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Race & Criminal Justice; What's Good Wednesdays; Mike Fayvo; PPP; Going Green

Stephen B. Morton
Associated Press
Terrell Mosley hands out signs during a rally at the Glynn County Courthouse to protest the shooting of Ahmaud Arbery, Saturday, May 16, 2020, in Brunswick, Ga.

On Monday, an attorney for the family of Ahmaud Arbery said the U.S. Department of Justice is investigating the shooting death of the Brunswick, Ga. man as a hate crime.

Arbery, who was black, was jogging in a neighborhood outside of Brunswick on February 23 when Gregory McMichael and his son, who are white, chased him after him, authorities said. Arbery and Travis McMichael struggled over the latter's shotgun and Arbery was shot three times. Gregory McMichael told police Arbery attacked his son, according to the police report.

Arbery’s killing sparked sadness and outrage around the country. This week, two other controversial incidents have also gotten a lot of attention. One took place in Central Park in New York, the other in Minnesota.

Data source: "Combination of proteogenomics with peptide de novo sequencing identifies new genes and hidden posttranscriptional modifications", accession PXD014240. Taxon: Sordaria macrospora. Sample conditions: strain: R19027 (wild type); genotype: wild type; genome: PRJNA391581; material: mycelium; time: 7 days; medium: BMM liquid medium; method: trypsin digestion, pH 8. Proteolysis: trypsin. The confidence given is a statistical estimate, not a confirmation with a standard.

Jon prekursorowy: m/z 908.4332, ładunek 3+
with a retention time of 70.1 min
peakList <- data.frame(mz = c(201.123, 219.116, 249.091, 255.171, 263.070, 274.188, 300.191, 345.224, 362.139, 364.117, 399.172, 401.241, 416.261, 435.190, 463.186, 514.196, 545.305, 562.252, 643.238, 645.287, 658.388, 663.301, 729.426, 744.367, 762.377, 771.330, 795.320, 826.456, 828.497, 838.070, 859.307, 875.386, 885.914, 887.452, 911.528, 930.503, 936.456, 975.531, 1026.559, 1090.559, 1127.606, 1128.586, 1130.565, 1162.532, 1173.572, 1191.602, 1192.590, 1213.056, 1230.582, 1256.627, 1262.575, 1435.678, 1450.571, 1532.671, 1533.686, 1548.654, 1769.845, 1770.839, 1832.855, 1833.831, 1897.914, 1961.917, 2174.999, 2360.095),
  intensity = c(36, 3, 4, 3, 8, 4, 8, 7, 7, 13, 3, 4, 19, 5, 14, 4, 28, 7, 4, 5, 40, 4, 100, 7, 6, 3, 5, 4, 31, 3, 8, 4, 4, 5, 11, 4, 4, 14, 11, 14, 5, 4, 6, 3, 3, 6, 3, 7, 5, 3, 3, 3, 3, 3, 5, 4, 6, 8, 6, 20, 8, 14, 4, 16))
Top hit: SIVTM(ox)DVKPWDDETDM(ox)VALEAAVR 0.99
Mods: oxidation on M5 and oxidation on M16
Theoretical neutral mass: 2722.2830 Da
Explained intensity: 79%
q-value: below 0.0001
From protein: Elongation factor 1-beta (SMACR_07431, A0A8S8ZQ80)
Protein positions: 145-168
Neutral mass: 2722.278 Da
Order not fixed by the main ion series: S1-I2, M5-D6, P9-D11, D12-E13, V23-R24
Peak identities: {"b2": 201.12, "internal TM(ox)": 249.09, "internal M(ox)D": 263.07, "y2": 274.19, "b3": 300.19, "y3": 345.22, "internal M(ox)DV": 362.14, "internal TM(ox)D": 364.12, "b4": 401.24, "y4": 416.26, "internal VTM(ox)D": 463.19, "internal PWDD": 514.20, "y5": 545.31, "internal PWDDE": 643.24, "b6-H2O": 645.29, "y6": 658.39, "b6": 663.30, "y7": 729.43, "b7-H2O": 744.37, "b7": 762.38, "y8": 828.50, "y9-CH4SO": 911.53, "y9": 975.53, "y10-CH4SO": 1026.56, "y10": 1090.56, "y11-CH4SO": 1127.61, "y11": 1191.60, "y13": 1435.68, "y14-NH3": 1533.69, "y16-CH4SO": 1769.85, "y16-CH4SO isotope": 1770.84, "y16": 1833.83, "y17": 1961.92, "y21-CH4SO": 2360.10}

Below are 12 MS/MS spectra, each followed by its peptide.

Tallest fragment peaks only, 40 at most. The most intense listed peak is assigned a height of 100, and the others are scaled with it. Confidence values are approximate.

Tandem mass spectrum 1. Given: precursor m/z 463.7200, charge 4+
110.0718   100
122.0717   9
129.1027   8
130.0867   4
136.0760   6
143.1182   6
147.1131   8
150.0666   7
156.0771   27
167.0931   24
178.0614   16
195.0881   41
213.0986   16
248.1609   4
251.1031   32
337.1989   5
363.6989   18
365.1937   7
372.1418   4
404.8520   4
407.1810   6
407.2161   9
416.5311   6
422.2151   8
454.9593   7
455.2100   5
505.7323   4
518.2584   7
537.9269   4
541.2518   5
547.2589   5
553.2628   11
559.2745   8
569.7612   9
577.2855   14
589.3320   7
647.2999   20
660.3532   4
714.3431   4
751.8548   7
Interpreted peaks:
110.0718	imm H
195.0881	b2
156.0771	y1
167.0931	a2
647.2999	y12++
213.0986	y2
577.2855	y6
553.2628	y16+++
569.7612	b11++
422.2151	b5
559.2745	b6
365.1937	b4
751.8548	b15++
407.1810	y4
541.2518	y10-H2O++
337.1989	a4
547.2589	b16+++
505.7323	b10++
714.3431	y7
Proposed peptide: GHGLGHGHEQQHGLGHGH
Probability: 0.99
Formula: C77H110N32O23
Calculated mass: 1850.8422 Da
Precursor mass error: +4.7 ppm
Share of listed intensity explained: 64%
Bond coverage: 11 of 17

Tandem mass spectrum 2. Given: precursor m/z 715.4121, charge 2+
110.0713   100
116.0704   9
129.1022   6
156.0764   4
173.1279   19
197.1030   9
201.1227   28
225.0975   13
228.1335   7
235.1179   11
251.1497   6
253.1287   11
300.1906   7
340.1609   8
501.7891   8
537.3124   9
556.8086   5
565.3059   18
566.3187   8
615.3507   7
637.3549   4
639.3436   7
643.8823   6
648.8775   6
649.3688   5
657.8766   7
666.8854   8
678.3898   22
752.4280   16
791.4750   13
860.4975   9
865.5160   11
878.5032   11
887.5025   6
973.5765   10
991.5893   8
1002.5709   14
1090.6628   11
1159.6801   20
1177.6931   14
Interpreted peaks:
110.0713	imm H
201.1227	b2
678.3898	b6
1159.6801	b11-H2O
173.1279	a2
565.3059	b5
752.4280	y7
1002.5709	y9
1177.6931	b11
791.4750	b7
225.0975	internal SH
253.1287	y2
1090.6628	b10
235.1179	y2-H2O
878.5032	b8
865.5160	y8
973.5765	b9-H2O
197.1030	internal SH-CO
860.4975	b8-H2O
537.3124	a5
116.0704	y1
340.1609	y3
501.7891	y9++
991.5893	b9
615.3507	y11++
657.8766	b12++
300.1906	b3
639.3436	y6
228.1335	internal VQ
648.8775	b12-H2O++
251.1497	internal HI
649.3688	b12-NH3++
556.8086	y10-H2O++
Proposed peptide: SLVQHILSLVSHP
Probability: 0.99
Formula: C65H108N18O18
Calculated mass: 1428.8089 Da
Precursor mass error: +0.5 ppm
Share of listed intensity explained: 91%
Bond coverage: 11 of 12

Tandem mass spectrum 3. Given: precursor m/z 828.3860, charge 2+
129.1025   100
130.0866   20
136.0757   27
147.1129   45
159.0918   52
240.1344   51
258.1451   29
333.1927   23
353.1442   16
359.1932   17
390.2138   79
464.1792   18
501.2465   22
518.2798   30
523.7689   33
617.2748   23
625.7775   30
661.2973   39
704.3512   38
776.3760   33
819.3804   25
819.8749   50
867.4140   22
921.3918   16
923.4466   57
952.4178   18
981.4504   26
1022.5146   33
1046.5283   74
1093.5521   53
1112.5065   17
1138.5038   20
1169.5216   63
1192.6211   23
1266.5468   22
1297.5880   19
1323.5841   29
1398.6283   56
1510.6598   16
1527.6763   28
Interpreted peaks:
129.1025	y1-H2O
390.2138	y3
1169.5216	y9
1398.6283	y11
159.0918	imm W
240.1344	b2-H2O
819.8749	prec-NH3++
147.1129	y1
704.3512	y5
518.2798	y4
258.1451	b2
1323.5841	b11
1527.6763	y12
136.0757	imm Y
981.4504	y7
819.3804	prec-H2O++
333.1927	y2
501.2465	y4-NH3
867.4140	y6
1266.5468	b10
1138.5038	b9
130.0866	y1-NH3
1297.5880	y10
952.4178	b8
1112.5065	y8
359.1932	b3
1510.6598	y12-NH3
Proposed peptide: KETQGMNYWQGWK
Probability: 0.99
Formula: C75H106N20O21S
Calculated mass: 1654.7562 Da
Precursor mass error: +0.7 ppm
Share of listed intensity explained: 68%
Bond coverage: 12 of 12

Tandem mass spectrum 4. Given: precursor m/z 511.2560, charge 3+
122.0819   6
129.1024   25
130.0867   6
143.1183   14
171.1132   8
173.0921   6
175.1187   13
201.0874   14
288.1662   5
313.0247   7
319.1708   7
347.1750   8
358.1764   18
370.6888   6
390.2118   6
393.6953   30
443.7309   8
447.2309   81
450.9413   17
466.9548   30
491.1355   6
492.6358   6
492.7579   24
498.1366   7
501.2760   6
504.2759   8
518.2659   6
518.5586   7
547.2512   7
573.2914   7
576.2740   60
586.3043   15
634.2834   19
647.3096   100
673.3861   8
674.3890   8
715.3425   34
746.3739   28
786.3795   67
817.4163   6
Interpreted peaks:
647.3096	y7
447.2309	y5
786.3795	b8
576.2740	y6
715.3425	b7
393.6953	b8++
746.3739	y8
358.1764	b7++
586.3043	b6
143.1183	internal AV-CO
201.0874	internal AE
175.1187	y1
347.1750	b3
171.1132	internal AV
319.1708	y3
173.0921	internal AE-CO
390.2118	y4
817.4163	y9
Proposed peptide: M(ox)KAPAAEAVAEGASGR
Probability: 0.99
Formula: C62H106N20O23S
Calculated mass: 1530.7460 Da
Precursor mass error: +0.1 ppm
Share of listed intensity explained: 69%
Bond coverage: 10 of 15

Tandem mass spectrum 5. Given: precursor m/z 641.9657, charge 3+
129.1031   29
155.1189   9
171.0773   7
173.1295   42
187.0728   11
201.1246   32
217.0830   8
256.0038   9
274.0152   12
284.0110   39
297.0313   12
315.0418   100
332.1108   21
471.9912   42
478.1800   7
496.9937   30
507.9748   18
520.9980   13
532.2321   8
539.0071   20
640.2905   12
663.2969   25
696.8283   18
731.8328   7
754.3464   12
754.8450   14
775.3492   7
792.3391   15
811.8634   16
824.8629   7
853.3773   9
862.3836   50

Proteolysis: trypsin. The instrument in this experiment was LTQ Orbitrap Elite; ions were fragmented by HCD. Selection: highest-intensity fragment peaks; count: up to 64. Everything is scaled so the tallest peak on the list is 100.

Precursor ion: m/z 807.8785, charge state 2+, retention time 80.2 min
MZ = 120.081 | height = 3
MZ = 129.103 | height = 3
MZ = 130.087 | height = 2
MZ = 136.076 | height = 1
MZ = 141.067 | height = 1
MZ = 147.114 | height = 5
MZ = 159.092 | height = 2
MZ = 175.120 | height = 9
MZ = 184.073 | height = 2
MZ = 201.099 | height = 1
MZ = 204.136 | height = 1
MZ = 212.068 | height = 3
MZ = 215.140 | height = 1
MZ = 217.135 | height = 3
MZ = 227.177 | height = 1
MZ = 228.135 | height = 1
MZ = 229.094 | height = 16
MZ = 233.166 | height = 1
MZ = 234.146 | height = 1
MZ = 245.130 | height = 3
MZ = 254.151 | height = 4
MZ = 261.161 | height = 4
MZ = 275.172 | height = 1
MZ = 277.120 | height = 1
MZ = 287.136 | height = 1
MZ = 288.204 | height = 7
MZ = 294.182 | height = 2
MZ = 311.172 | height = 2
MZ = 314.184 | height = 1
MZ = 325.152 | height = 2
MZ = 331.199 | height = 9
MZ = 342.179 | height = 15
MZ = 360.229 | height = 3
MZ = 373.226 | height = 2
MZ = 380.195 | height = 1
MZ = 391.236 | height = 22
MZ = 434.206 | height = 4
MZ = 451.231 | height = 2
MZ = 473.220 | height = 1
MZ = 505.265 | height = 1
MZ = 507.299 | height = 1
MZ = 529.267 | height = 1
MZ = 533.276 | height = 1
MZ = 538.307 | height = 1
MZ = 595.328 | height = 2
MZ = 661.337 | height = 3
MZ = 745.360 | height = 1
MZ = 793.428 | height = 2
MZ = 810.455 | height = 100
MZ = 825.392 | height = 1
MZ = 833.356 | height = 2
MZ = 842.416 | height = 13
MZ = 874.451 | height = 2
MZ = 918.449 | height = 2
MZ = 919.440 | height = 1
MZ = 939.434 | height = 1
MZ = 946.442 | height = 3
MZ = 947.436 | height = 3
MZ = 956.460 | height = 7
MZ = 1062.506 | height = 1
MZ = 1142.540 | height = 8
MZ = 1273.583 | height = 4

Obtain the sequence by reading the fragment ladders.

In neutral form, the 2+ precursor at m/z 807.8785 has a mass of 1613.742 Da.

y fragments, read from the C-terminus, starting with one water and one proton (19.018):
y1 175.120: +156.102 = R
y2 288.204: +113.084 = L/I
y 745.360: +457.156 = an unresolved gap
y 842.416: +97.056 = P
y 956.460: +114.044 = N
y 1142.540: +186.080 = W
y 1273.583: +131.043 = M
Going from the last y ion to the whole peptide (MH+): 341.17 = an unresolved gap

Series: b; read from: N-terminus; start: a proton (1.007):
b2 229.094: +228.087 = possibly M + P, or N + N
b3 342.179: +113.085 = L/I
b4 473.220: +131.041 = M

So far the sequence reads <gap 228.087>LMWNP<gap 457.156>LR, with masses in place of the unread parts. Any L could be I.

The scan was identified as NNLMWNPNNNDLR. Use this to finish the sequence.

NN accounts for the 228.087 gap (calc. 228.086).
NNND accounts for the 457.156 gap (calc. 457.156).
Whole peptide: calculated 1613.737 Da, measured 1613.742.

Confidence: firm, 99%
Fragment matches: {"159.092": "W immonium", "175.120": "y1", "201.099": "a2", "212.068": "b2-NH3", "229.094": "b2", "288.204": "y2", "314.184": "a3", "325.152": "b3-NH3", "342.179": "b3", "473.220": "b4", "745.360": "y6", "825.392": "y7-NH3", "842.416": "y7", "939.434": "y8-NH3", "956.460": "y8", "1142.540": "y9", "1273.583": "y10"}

We took a closer look at these cases with Civil Rights Attorney and Duval County Court Judge candidate Rhonda Peoples-Waters; and Senior Research Scientist JeffriAnne Wilder, a sociologist and scholar specializing in diversity and race relations.

What’s Good Wednesdays!

This week’s What’s Good Wednesdays!, our new weekly look at some positive things happening all around town, included good news from:

Mike Fayvo

As the state reopens, families are venturing back out to stores, restaurants, and even the Jacksonville Zoo and Gardens. Our occasional Contributor Mike Fayvo joined us with more.

Paycheck Protection Program

Right now there is perhaps nothing more important to many business owners than understanding the federal PPP, or Paycheck Protection Program. Rules are being updated constantly and things can be more than a little confusing. David Marovich, CEO of 121 Financial Credit Union, joined us for a closer look.

Credit CREST
CREST members participate in a clean-up near McCoys Creek

Going Green

Groundwork Jacksonville has created a unique program through a Florida Sea Grant designed to build community stewardship within the North Riverside community along McCoys Creek. It’s called CREST, which stands for Community Restoration and Environmental Stewardship Training. Gloria McNair, Groundwork Jacksonville’s Community Engagement Specialist, joined us now with more in today’s Going Green.

Heather Schatz can be reached at or on Twitter at @heatherschatz.